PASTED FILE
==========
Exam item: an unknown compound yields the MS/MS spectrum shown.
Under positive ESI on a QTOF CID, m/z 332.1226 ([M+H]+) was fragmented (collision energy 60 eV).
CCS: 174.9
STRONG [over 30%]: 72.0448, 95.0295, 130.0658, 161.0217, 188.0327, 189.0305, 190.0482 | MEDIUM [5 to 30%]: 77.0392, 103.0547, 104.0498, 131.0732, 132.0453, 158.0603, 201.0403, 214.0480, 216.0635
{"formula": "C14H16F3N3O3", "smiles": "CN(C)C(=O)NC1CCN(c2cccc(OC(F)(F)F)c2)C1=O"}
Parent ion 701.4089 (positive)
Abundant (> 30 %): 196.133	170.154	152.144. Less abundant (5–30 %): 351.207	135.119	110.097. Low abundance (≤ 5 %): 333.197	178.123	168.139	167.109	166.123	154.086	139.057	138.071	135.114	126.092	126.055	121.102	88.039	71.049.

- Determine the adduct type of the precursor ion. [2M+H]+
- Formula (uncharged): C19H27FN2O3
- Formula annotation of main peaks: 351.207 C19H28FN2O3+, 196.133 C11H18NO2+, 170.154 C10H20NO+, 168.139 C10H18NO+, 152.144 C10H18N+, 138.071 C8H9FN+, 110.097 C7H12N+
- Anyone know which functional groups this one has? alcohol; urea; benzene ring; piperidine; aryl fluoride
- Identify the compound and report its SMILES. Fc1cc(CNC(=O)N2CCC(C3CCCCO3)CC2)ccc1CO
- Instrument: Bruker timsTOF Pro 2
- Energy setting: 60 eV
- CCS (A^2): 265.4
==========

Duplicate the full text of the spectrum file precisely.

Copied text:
Exam item: an unknown compound yields the MS/MS spectrum shown.
Under positive ESI on a QTOF CID, m/z 332.1226 ([M+H]+) was fragmented (collision energy 60 eV).
CCS: 174.9
STRONG [over 30%]: 72.0448, 95.0295, 130.0658, 161.0217, 188.0327, 189.0305, 190.0482 | MEDIUM [5 to 30%]: 77.0392, 103.0547, 104.0498, 131.0732, 132.0453, 158.0603, 201.0403, 214.0480, 216.0635
{"formula": "C14H16F3N3O3", "smiles": "CN(C)C(=O)NC1CCN(c2cccc(OC(F)(F)F)c2)C1=O"}
Parent ion 701.4089 (positive)
Abundant (> 30 %): 196.133	170.154	152.144. Less abundant (5–30 %): 351.207	135.119	110.097. Low abundance (≤ 5 %): 333.197	178.123	168.139	167.109	166.123	154.086	139.057	138.071	135.114	126.092	126.055	121.102	88.039	71.049.

- Determine the adduct type of the precursor ion. [2M+H]+
- Formula (uncharged): C19H27FN2O3
- Formula annotation of main peaks: 351.207 C19H28FN2O3+, 196.133 C11H18NO2+, 170.154 C10H20NO+, 168.139 C10H18NO+, 152.144 C10H18N+, 138.071 C8H9FN+, 110.097 C7H12N+
- Anyone know which functional groups this one has? alcohol; urea; benzene ring; piperidine; aryl fluoride
- Identify the compound and report its SMILES. Fc1cc(CNC(=O)N2CCC(C3CCCCO3)CC2)ccc1CO
- Instrument: Bruker timsTOF Pro 2
- Energy setting: 60 eV
- CCS (A^2): 265.4